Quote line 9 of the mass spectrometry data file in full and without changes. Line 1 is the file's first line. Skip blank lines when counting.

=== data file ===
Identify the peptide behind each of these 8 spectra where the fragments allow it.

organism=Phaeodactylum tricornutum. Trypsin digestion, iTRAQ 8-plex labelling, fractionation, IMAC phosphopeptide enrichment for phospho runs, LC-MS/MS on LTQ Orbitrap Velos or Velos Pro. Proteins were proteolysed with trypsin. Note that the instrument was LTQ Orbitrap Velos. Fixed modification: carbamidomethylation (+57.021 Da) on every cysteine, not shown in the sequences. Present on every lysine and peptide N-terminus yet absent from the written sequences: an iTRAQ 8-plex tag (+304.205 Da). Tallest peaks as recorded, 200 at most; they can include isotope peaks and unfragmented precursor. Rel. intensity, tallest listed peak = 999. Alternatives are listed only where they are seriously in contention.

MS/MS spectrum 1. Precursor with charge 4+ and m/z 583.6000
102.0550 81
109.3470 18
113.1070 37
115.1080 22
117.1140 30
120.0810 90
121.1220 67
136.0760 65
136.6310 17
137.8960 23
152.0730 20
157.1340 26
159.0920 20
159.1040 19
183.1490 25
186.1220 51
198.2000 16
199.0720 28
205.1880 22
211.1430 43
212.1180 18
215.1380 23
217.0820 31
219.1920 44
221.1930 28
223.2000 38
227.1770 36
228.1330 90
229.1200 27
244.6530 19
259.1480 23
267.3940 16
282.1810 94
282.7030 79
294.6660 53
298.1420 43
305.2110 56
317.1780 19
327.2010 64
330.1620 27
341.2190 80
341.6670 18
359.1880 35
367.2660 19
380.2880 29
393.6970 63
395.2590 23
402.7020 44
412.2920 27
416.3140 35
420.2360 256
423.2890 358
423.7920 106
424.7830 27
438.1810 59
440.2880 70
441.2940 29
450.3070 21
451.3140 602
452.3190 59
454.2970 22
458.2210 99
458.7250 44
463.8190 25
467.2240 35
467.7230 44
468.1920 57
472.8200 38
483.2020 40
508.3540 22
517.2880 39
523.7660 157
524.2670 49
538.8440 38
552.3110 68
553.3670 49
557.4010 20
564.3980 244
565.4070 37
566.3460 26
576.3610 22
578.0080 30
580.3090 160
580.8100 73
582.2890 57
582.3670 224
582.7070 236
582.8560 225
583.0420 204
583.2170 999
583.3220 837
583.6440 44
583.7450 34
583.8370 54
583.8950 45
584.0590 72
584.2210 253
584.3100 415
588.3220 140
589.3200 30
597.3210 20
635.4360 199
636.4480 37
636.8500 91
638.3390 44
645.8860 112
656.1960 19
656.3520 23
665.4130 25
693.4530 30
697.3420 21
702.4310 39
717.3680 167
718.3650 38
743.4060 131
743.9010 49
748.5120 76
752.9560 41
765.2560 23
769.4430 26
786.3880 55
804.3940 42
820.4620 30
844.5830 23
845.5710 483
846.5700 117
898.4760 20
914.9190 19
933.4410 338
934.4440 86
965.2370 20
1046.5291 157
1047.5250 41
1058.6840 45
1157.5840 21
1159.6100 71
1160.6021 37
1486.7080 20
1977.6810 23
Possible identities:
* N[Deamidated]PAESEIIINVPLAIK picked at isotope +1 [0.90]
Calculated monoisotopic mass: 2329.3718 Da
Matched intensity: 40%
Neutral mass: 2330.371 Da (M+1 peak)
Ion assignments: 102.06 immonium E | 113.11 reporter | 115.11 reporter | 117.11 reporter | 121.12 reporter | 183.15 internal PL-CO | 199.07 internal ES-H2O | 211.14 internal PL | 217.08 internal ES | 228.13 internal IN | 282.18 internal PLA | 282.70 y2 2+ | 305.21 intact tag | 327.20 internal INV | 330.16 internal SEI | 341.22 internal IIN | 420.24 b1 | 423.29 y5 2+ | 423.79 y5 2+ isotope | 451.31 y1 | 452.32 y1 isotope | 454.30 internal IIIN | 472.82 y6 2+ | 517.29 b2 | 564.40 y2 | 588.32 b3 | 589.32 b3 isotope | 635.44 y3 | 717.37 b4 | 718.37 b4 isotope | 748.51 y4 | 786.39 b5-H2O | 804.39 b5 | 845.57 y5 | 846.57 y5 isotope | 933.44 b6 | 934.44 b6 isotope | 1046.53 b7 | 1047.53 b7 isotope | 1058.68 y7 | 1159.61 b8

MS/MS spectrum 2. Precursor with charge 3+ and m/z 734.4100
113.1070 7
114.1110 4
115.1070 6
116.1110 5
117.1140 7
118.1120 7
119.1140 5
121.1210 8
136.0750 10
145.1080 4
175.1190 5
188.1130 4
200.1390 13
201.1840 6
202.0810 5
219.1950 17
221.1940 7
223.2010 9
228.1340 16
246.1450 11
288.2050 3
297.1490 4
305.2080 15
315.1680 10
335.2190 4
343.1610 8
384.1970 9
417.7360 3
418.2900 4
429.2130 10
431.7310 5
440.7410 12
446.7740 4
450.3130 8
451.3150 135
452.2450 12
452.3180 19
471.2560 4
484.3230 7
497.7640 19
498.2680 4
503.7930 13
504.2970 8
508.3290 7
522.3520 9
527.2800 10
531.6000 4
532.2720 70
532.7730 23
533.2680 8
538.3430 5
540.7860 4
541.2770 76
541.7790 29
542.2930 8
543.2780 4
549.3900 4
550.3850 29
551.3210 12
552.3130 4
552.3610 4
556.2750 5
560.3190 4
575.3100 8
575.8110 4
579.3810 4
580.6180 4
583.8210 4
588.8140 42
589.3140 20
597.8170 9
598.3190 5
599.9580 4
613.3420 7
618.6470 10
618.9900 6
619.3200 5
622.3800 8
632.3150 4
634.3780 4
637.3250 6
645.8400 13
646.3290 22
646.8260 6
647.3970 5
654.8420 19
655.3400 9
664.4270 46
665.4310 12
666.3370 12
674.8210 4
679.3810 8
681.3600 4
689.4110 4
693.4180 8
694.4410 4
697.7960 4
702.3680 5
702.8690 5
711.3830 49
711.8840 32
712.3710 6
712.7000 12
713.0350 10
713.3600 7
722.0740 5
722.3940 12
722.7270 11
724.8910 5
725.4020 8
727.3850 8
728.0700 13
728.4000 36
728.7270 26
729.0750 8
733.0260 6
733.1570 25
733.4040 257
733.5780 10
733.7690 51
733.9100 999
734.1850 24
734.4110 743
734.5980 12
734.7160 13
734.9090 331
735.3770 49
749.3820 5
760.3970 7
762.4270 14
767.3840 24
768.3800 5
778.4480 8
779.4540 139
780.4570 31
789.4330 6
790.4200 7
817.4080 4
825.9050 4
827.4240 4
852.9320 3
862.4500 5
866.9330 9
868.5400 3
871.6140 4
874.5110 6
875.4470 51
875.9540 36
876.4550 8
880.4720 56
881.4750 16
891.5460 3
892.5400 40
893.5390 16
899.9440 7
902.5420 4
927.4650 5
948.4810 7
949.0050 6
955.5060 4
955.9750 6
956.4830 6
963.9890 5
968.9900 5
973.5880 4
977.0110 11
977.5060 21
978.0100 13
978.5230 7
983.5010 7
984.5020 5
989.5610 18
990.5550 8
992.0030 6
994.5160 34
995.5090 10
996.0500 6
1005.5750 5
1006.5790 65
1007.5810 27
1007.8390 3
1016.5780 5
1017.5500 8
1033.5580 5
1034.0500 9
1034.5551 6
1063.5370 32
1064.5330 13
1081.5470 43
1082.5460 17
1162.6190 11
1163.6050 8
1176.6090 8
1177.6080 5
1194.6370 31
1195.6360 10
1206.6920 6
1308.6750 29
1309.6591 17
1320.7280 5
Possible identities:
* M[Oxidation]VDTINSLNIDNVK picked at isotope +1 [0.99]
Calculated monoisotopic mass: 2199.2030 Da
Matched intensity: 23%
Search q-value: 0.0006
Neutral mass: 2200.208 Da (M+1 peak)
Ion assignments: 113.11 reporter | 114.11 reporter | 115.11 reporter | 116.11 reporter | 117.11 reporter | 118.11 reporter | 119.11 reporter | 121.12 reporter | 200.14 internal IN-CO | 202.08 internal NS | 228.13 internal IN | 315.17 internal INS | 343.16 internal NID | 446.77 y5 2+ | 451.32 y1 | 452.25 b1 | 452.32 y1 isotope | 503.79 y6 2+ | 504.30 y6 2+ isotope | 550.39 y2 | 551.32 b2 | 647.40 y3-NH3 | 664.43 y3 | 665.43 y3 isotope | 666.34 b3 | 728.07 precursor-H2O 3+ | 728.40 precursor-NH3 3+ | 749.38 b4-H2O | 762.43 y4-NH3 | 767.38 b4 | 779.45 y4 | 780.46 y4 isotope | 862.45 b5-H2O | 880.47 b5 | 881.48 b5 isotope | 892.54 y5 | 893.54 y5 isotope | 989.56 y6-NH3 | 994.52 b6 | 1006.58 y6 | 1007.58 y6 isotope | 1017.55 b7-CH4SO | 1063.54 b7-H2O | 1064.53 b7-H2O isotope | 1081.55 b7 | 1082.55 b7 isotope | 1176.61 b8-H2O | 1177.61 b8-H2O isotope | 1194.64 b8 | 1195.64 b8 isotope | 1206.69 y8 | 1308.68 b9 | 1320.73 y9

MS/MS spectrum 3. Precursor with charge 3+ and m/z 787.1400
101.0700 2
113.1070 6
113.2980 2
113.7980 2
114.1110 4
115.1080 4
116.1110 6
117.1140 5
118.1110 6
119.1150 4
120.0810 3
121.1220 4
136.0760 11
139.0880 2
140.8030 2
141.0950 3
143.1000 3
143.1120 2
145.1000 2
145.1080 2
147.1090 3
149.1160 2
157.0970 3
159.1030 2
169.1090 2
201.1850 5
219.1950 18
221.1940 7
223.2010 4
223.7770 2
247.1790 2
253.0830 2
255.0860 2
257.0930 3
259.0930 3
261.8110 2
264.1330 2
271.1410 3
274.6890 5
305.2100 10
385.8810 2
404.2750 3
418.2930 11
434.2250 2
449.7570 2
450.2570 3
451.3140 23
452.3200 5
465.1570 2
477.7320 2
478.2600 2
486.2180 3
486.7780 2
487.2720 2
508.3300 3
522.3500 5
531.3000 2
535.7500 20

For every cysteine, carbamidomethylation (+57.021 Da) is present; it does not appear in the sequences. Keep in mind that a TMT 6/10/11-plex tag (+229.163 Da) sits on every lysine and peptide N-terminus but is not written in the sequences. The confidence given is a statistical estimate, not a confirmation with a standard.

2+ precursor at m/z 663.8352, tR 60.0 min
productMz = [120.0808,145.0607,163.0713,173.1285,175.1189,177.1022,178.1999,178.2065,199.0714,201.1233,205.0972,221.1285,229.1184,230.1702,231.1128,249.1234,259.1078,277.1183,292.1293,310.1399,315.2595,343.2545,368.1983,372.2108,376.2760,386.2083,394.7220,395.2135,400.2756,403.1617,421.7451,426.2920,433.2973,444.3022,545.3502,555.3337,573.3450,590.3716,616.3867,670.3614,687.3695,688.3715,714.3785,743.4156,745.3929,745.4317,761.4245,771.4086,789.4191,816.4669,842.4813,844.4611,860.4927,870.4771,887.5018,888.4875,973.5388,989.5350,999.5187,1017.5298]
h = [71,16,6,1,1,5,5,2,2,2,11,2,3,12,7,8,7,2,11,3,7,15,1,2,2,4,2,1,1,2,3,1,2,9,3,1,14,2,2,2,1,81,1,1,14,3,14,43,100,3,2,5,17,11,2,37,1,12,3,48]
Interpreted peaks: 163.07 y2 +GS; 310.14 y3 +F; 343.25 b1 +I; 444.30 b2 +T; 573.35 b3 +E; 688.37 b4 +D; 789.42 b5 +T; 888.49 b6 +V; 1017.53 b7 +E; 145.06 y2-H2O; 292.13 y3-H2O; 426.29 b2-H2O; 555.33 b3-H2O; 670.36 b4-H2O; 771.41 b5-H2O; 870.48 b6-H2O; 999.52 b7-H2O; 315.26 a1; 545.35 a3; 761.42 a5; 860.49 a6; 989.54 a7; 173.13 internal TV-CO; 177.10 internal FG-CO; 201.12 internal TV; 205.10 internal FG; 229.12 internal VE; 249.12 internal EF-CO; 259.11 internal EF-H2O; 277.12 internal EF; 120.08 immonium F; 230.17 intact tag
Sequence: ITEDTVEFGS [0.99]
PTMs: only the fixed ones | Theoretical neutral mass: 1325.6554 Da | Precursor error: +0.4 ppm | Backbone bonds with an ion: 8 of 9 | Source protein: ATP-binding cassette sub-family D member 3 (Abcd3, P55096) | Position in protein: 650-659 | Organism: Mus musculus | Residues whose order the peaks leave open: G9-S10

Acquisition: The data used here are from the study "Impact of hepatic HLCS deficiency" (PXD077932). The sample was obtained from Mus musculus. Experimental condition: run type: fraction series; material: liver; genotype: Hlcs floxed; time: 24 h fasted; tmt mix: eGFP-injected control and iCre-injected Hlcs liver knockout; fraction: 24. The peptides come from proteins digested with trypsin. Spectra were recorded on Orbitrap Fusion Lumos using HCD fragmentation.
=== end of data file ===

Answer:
120.0810 90